Negotiated morality theory: How family communication shapes our values

Research output: Chapter in Book/Report/Conference proceedingChapter

3 Scopus citations

Abstract

Negotiated morality theory (NMT) originated within the communication discipline, yet it also represents an expression of the “dialogic” strain of moral theorizing (e.g., Levinas, 1981). In contrast to approaches that cast morality in terms of virtuous qualities of individuals, dialogic perspectives emphasize communication processes. They view relationship ethics as shaped by one’s interpretations of the values espoused by such sources as family, peer groups, faith community, and culture (Haste and Abrahams, 2008; Tappan, 2006), and focus on the social interactions that help relationship partners negotiate and prioritize their personal and collective values. NMT (Waldron and Kelley, 2008) offers a theoretical framework for understanding how personal relationships serve as important sites of these interactions.

Original languageEnglish (US)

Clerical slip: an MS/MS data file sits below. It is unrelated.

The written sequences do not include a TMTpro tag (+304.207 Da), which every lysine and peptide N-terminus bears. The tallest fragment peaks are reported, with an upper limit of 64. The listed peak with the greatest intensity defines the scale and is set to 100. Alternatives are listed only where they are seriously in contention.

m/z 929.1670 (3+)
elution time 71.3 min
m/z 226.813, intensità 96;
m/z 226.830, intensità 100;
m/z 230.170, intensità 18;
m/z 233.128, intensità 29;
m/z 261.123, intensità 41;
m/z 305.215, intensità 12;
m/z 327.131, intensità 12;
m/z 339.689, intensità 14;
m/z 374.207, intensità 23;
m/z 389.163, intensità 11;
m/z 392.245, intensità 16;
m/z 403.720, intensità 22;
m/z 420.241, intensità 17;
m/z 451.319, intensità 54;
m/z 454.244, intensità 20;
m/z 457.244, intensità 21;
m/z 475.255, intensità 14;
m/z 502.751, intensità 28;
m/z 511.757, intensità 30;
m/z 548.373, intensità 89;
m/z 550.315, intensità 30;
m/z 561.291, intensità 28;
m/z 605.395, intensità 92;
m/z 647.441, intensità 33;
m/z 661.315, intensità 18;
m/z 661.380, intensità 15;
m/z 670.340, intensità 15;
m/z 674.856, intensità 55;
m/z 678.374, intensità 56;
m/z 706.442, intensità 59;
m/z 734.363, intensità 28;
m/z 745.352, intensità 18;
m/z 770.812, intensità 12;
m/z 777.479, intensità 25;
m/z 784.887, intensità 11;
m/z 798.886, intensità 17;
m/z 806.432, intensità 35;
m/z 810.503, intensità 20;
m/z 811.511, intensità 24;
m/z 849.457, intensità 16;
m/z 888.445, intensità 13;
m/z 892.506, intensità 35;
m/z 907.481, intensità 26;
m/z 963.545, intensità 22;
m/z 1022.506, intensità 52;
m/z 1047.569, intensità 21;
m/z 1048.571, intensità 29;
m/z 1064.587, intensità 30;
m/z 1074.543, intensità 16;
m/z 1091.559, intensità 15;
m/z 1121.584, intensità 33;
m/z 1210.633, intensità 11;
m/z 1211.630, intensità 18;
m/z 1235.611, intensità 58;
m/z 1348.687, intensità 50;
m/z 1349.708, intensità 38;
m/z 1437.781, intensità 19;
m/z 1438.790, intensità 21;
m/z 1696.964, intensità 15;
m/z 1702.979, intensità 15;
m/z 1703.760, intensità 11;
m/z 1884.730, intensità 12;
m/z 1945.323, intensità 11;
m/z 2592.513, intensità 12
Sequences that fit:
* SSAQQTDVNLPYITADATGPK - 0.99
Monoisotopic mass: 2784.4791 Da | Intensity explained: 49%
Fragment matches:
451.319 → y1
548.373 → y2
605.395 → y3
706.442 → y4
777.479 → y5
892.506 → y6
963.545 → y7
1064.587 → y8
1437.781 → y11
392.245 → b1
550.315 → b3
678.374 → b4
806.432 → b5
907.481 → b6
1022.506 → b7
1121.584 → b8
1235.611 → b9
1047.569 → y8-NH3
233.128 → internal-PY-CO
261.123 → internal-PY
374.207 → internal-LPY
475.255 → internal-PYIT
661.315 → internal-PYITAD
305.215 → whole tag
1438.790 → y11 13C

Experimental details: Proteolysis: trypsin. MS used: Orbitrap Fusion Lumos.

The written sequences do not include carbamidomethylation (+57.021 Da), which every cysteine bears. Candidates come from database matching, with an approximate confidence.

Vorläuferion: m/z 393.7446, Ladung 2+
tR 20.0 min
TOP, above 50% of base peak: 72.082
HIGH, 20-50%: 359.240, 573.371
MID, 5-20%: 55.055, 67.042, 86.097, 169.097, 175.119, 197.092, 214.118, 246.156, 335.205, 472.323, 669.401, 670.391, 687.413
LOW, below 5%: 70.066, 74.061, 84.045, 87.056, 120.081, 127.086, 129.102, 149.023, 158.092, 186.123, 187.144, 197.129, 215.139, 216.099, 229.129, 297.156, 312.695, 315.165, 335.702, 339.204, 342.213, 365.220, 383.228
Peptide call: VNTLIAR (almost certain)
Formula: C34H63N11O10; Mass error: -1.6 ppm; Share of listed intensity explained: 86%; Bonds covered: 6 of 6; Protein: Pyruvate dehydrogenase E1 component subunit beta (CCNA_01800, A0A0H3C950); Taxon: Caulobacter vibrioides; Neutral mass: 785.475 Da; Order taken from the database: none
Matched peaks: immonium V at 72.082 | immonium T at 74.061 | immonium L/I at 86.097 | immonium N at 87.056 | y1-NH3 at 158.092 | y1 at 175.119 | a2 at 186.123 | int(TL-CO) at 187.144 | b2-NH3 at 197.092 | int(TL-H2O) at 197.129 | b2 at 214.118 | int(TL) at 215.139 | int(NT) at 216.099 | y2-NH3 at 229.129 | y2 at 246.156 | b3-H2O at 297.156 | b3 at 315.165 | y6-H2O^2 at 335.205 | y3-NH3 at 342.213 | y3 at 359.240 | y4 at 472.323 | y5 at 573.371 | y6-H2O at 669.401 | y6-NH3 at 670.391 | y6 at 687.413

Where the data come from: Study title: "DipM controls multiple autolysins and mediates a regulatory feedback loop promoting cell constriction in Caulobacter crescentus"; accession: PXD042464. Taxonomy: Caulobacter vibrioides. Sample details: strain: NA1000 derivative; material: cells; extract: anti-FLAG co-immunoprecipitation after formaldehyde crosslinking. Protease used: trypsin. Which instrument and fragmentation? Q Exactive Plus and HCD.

Title of host publicationEngaging Theories in Family Communication
Subtitle of host publicationMultiple Perspectives
PublisherTaylor and Francis
Pages233-243
Number of pages11
ISBN (Electronic)9781351790680
ISBN (Print)9781138700932
DOIs
StatePublished - Jan 1 2017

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ASJC Scopus subject areas

  • Arts and Humanities(all)
  • Social Sciences(all)
  • Psychology(all)

Cite this

Waldron, V. R., & Kelley, D. L. (2017). Negotiated morality theory: How family communication shapes our values. In Engaging Theories in Family Communication: Multiple Perspectives (pp. 233-243). Taylor and Francis. https://doi.org/10.4324/9781315204321